Kathleen Cox, president of the Corporation for Public Broadcasting, resigned late Friday
CPB's board will begin a search for a new president in the next few weeks. In the interim, newly named executive vice president and COO Ken Ferree, formerly with the FCC, will serve as acting president.
Cox's resignation comes as CPB has wrapped up a McKinsey & Co. study of the challenges facing CPB, including major giving and audience appeal. The results that study have not been released.
"Now that the McKinsey process is completed, Kathleen and the board believe that the time is right for new executive leadership," CPB said in a prepared statement issued.
Cox entered a one-year contract to serve as President and CEO on July 1, 2004. She replaced Robert Coonrod, who had headed CPB for the previous seven years. She had been executive VP and chief operating officer since January 2002.
Cox joined CPB in June 1997 as associate general counsel. She served as acting general counsel from October 1997 until her promotion to general counsel in February 1998.
In August 1999, she was promoted to senior vice president, policy, general counsel and corporate secretary, where she oversaw the activities of the offices of general counsel, corporate secretary, government relations and corporate communications.
Before joining CPB, Cox spent nine years as intellectual property counsel at Bell Atlantic Corp. in Washington. During her tenure, she established the intellectual property group. Cox had also been an attorney at Washington and L.A. law firms.
Ferree previously served as FCC Media Bureau chief under former agency chairman Michael Powell.
Cox's resignation came only three days after CPB created a new office of ombudsmen "to both protect the production of public broadcasting from undue interference and to ensure that it represents high standards in accuracy, balance and objectivity." The ombudsmen will be former NBC newsman Ken Bode and former Reader's Digest executive editor William Schulz.
Those ombudsmen were approved by the CPB board, chaired by Kenneth Y. Tomlinson, also formerly of Reader's Digest, who announced the resignation.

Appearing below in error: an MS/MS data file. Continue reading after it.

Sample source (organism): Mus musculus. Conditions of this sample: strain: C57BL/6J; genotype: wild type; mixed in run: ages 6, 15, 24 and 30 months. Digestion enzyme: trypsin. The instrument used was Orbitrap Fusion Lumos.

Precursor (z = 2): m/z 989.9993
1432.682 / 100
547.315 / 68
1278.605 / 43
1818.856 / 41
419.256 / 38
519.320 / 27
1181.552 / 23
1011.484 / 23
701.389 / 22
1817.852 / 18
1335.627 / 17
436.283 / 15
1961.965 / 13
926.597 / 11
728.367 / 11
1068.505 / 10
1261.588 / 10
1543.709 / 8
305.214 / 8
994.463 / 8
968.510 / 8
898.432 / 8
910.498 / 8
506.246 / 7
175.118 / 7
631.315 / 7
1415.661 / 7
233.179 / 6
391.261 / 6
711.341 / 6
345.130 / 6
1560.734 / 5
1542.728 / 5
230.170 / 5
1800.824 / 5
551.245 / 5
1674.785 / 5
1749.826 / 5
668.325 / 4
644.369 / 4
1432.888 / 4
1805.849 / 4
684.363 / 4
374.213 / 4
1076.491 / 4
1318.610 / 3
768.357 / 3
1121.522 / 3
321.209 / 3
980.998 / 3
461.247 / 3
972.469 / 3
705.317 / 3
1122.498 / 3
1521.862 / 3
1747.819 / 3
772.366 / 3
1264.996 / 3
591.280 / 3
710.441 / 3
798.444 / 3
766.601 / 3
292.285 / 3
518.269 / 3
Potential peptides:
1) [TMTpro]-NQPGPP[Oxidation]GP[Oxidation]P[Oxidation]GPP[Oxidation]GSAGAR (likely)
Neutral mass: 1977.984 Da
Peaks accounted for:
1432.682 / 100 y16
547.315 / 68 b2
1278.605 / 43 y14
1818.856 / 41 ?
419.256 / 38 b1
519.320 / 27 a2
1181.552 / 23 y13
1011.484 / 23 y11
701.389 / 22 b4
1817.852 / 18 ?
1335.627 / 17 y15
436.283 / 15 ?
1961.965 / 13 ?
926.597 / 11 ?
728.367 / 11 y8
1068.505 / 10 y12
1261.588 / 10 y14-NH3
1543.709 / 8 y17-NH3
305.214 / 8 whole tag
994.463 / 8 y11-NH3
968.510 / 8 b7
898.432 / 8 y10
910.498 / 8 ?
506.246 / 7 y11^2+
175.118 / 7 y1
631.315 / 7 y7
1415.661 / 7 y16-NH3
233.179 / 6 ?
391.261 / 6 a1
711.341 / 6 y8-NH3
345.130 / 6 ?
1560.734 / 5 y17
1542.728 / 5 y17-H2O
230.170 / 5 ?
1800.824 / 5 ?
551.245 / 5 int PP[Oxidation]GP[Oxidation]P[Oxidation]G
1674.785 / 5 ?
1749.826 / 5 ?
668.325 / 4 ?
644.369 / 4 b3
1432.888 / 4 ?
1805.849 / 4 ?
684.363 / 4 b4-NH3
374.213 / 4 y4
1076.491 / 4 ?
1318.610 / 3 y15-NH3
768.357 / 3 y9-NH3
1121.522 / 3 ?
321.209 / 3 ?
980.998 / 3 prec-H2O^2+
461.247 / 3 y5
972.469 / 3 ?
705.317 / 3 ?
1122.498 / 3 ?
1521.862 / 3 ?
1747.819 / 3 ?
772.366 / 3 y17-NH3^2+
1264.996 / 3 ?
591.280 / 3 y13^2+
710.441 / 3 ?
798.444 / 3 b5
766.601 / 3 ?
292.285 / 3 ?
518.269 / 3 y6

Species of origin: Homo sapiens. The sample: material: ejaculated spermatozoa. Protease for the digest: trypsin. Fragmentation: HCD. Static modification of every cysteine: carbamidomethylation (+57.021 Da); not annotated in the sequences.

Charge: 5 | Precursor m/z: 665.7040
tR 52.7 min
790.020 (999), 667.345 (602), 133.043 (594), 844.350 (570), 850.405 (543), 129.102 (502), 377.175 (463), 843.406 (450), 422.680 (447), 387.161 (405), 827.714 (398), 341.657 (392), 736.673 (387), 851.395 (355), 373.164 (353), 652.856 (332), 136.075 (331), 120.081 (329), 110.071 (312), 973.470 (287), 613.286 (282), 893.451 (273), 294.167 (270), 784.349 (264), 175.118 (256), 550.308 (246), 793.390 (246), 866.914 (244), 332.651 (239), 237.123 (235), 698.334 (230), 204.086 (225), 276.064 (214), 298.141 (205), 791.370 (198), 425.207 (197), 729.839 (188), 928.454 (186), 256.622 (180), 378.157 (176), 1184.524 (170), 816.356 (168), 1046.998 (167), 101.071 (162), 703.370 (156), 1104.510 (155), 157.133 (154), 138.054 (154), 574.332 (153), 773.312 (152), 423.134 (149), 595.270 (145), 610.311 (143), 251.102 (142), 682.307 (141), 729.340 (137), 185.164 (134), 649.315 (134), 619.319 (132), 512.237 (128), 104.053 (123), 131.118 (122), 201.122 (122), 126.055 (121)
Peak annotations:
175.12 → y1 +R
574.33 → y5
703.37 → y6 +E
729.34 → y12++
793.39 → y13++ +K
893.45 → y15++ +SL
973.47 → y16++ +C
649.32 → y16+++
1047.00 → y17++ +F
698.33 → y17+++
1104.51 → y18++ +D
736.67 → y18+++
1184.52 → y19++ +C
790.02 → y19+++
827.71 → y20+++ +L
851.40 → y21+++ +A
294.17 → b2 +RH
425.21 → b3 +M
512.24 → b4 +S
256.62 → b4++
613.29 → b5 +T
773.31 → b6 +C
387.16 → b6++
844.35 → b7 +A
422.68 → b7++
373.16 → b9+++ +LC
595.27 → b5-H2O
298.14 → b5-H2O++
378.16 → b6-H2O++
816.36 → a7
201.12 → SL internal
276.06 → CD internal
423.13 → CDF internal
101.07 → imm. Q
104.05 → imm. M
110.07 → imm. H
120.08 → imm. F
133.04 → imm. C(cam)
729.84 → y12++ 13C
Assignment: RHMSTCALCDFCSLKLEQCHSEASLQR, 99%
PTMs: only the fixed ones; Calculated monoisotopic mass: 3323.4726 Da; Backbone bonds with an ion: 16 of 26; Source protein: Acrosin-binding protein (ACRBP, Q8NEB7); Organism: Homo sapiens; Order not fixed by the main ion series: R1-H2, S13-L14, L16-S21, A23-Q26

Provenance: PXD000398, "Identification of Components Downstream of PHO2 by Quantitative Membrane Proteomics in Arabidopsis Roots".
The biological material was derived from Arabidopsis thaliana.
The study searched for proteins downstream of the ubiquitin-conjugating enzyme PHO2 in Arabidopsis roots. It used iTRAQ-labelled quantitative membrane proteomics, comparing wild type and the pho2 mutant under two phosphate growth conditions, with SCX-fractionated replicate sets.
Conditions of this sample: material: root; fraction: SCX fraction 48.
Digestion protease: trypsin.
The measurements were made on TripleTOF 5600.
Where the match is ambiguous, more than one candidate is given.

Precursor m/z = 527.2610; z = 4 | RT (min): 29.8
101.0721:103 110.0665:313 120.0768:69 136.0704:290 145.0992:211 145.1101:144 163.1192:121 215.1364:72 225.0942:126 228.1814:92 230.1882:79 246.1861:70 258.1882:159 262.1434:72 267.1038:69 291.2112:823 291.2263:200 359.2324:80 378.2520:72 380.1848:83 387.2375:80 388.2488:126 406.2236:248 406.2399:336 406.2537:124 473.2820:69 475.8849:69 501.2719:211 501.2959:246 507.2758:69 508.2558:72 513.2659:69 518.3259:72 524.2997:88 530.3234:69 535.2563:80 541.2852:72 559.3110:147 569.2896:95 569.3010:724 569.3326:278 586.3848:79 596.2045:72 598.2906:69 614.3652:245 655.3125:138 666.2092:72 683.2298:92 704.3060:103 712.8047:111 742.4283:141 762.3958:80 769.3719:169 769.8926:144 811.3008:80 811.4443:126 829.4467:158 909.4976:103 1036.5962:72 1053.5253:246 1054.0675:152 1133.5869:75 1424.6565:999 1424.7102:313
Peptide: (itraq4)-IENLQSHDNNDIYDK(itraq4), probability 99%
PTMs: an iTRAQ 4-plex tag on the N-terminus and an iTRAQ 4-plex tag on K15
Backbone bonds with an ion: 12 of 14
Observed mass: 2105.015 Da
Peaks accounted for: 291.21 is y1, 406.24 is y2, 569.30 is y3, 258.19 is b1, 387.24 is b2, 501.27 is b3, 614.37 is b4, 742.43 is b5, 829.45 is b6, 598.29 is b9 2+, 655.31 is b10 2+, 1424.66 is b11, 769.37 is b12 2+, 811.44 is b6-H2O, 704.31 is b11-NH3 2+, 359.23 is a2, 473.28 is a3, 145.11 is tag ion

The appointment of the ombudsmen was a harbinger of Cox's resignation, says Jeffrey Chester, executive director of the Center for Digital Democracy.
Cox is a victim of the ideologues who run CPB," said Chester, who says the organization is being forced by the GOP Congress and the Bush administration to shift the tone of its journalistic programming rightward. also pointing to Ferree's Rebublican ties.
The McKinsey study is the "thinnest of fig leaves" to mask the ideological reasons for Cox's departure, he said.
Public broadcasting has also been criticized for some programming moves, including pulling the plug on an episode of PBS kids series Buster, which featured lesbian parents, after DOE Secretary Margaret Spellings complained--PBS has said it was not pressured into the decision and agreed that the episode was not appropriate.
The announcement came as a shock to PBS President and CEO Pat Mitchell. "We were surprised to learn today that Kathleen Cox will not be continuing as CPB President and CEO," said Mitchell. "She recognized the need for CPB to remain a strong heat shield to protect public media from political pressure."
"We deeply regret the departure of a colleague with whom we had a strong and constructive relationship."
Mitchell has announced her own departure, but it won't be until June 2006, when her contract is up.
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